Well, it just sort of happened! When I dropped out of high school, I decided to take College Algebra at the local community college with my older brother because I love math. Then I continued to take one to three cool classes at a time and before I knew it, I was applying to transfer in as a junior to a four-year university when I was 17. When I got accepted to UC Berkeley, it was a no-brainer to attend.
What did you study?
I majored in Art Practice and minored in Education, and I graduated with my Bachelor’s Degree from UC Berkeley just two weeks after my 19th birthday.
What was the hardest part of the transition to college? What was the easiest part?
For me, the hardest part about transitioning to a four-year university was dealing with the never-ending workload. I felt like I was drowning at first, but I got really good at stress-management and time-management by the end. I also managed to pull straight A’s to look good for graduate school.
The easiest part for me was making connections with people. Since everyone was going through a similarly stressful time, I found it quite easy to bond with other people and build supportive relationships. It was my friends, classmates, professors, and counselors that helped me get through each semester.
Do you feel like your unconventional upbringing made getting into college more easy, more difficult, or both?
Being unschooled made getting into college way easier for me because colleges want a variety of students with different backgrounds, which means they love homeschoolers. Writing about my alternative educational upbringing in my college application essays definitely boosted my chances of getting into a good school. My stellar GPA from community college didn’t hurt either (I wasn’t some super genius teenager — it’s just pretty easy to get A’s if you only take one to three classes at a time).
Did you feel pressure to attend college?
Yes, my dad is very pro-college, so not going to college wasn’t really an option in my household. I’m super grateful for the opportunity and I’m really glad I did it, but I think that not going to college can be a great choice as well.
Describe the kinds of jobs you’ve had in life so far.
I’ve been a cook for private catering events, a cashier at a vegan cafe, a theatre camp counselor, an after school art teacher, a city planning mentor for high school students, and most recently a virtual art teacher.
What is your current job?
I’m moving to Spain this school year to be an English Language Assistant at a bilingual elementary school.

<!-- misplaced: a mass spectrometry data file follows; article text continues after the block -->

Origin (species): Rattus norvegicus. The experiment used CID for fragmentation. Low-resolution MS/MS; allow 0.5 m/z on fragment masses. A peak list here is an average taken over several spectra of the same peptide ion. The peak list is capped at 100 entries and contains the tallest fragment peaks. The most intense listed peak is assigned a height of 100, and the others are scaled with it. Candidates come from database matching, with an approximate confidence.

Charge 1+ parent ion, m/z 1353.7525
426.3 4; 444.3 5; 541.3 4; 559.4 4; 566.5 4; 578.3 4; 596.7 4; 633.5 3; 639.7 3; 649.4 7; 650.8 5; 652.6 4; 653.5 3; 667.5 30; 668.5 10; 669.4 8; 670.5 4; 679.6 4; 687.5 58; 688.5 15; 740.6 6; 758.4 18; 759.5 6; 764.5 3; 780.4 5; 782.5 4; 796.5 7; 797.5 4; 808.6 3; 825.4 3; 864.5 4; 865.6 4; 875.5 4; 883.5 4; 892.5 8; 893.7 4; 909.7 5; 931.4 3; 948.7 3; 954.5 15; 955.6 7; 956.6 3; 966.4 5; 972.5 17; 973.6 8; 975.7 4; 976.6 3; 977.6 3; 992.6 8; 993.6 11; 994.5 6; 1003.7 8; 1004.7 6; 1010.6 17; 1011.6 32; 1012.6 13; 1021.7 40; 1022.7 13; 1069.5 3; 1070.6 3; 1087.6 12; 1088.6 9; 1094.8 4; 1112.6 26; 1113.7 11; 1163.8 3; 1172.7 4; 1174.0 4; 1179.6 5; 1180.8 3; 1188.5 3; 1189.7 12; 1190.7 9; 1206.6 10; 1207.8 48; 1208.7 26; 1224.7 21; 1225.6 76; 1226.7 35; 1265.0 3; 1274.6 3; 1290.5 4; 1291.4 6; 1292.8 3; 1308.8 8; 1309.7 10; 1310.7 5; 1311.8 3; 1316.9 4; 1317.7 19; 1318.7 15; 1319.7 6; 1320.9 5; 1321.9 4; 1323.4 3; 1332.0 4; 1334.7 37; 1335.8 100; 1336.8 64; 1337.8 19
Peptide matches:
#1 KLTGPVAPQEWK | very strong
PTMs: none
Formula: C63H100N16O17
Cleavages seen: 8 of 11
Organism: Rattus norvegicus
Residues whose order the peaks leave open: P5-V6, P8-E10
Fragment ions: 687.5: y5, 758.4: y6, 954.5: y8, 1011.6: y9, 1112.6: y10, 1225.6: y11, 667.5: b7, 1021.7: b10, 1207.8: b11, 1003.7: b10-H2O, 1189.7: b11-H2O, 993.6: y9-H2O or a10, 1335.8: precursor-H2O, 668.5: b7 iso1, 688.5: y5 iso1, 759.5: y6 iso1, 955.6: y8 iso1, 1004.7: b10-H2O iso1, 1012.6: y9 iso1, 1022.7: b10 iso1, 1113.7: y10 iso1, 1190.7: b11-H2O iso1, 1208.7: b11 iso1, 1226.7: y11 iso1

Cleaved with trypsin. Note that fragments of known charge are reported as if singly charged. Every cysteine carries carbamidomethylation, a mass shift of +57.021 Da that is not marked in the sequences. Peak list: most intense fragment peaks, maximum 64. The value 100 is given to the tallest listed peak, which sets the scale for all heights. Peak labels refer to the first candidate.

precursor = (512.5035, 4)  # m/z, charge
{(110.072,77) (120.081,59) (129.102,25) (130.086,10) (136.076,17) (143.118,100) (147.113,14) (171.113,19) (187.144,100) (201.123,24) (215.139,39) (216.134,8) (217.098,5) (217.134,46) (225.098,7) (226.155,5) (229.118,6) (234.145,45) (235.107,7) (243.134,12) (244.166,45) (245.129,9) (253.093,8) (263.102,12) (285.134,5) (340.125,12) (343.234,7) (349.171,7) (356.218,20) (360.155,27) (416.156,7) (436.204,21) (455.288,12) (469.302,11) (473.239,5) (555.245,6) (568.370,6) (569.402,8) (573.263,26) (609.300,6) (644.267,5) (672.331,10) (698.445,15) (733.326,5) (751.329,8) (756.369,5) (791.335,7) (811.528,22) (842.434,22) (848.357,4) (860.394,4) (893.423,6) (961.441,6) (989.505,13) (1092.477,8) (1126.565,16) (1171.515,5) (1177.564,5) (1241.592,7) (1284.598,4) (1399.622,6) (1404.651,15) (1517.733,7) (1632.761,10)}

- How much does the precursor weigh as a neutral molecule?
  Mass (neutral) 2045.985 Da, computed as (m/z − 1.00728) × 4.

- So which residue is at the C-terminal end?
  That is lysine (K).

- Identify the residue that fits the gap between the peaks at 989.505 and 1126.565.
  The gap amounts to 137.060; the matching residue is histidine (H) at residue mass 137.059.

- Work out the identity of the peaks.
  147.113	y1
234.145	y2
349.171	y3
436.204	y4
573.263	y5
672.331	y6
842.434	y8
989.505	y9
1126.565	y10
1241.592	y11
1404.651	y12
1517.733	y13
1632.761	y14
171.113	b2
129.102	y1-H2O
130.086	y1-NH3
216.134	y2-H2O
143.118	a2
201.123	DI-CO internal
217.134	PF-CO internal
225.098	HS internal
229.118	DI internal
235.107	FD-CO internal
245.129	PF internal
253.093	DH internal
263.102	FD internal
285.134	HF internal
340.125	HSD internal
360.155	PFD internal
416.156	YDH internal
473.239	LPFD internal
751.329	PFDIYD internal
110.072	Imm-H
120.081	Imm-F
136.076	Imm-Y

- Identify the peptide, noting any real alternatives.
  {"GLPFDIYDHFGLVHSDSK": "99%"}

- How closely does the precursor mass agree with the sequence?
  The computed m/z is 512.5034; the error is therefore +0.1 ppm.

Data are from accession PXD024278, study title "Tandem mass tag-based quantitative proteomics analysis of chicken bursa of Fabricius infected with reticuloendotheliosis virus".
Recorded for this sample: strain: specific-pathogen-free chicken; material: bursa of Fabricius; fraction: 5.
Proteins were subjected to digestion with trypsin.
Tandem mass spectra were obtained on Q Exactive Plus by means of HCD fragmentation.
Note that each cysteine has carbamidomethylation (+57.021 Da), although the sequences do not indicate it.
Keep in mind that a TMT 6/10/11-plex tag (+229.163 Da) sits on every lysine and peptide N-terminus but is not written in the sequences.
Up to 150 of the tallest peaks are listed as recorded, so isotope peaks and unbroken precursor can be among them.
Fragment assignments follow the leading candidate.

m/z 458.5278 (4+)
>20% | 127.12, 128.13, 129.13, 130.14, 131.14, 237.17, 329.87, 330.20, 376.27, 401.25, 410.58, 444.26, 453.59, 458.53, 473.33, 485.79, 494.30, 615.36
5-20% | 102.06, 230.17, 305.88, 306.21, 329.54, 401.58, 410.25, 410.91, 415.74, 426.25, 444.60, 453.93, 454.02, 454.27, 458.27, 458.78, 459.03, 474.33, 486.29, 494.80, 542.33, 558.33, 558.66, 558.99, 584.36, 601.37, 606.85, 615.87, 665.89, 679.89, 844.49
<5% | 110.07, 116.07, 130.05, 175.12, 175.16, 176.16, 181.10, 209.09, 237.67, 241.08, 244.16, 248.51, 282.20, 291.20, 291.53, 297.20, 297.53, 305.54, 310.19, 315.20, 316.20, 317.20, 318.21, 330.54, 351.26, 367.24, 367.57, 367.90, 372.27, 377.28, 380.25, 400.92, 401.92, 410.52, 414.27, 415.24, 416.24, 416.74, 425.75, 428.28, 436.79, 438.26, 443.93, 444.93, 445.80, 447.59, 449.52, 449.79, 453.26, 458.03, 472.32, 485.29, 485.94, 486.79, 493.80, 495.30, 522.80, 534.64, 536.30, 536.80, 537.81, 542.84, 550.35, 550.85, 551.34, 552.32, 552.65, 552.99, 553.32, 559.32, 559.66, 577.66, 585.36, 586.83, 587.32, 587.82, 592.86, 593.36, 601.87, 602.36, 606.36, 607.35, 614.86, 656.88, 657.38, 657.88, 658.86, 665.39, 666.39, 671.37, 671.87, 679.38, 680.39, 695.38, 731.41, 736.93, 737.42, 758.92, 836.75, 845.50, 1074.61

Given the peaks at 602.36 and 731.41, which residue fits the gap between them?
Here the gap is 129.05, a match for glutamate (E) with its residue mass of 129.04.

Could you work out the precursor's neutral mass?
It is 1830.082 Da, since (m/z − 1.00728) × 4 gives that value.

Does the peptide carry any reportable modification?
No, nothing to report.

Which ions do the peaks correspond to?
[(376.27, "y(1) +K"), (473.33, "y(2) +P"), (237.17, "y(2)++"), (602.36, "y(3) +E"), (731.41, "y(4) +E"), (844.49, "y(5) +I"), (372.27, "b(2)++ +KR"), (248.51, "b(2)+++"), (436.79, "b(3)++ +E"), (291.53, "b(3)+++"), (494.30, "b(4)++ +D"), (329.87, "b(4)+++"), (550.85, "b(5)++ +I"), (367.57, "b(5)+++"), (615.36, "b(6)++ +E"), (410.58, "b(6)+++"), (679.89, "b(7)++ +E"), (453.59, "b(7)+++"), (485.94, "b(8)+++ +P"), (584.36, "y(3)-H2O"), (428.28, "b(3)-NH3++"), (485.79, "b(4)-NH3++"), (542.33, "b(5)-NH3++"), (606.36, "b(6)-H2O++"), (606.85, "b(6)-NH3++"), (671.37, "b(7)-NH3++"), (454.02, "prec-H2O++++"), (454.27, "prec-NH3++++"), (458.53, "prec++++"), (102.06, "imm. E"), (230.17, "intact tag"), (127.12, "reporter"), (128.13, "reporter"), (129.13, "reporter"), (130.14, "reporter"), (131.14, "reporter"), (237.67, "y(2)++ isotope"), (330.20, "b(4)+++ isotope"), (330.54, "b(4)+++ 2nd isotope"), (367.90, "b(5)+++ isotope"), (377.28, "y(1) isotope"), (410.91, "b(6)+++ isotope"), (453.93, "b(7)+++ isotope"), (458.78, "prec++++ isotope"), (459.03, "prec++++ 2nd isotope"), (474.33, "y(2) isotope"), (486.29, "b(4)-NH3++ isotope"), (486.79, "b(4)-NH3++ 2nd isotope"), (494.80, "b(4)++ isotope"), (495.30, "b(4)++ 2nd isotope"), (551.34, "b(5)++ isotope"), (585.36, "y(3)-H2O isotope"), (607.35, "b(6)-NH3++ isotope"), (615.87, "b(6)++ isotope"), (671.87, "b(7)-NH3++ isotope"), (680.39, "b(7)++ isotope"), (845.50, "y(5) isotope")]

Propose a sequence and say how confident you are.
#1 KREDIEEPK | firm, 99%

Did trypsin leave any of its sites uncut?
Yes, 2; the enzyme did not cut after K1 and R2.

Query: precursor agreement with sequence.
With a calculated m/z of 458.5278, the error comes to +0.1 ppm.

Why did you choose your current job?
I chose this job because it’s the perfect way to spend my gap year before I begin graduate school to become an educator. Besides art, three of my biggest passions are language, education, and working with children, so I couldn’t be more excited for this opportunity.
Did your unconventional upbringing make it easier or more difficult to find paid work?
Being unschooled has allowed me to stay in tune with my interests and find the right jobs for me — the jobs that excite me every day. When you’re excited about the work, employers will be excited to hire you!
What advice would you give to someone beginning their unschooling/alternative schooling journey?
It doesn’t matter what everyone else is doing. Do what works best for you, and trust that the rest will fall into place. Check out classes, groups, and events to see if you like them, and do what excites you!
What advice would you give to their parents?
Befriend like-minded parents and learn from them! Keep in mind that each family is different, so experiment with more/less structure to see what works best for yours.
If you choose to have children, what school/unschool experience would you want for them?
I definitely hope to unschool my future children because unschooling was such a positive experience for me growing up. I love the homeschooling/unschooling community and I’d love to raise my children in such a welcoming and positive environment where they are free to be themselves. However, if my children wish to experience a more traditional educational upbringing as they get older, I will most definitely respect their wishes because it’s really up to them!
Are there any other thoughts you want to share?
Unschooling has given me the freedom to follow my interests and live a life that excites me every day! Feel free to contact me with any questions or comments at firstname.lastname@example.org.
Published: September 2020